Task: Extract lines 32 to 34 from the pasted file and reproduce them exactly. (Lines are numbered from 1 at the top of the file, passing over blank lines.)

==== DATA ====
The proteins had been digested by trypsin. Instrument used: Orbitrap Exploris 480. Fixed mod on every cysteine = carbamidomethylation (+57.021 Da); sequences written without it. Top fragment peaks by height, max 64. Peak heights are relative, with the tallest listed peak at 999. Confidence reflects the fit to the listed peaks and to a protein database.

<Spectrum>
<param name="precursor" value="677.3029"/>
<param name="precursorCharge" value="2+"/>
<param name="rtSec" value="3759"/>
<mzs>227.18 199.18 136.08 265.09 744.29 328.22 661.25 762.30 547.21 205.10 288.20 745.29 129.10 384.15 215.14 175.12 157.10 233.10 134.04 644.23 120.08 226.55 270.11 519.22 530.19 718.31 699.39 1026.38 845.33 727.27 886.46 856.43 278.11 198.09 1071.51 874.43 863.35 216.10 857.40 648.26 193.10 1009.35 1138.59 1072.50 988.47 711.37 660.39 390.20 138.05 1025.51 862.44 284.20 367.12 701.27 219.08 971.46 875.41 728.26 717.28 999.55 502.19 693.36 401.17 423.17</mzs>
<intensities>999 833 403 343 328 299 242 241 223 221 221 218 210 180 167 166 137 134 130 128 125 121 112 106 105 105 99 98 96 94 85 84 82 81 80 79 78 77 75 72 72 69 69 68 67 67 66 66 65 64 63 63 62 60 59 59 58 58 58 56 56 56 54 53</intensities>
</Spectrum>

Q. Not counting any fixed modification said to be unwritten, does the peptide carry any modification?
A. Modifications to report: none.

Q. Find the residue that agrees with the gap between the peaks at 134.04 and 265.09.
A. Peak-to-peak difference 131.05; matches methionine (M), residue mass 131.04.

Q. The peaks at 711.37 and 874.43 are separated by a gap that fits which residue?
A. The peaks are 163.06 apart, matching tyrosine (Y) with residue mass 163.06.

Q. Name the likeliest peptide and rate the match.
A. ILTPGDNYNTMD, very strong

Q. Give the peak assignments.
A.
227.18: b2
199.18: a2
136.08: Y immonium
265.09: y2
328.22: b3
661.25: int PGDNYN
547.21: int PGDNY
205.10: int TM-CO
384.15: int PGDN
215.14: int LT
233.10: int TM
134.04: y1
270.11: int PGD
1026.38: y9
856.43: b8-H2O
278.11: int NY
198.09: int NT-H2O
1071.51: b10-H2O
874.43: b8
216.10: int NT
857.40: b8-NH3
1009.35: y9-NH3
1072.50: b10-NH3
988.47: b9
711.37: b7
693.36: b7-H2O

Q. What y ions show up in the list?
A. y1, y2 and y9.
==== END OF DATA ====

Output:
1026.38: y9
856.43: b8-H2O
278.11: int NY